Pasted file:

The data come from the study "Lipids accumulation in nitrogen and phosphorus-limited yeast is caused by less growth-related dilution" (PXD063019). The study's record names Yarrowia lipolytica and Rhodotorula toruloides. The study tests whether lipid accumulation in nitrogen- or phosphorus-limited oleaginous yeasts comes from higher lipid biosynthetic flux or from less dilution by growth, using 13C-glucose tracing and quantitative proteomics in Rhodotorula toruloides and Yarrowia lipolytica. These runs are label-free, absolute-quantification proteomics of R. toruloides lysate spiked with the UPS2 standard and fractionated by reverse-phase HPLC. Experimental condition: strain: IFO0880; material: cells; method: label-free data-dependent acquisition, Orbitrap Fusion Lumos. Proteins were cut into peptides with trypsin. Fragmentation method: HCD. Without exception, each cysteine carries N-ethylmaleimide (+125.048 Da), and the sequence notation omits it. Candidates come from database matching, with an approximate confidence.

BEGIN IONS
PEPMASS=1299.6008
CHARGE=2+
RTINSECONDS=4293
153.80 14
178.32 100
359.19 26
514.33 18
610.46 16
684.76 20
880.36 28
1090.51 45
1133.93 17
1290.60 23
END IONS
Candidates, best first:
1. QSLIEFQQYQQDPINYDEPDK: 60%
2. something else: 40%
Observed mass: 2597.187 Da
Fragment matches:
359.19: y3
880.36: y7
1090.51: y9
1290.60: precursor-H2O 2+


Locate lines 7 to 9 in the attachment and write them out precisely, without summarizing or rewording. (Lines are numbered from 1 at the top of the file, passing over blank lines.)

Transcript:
178.32 100
359.19 26
514.33 18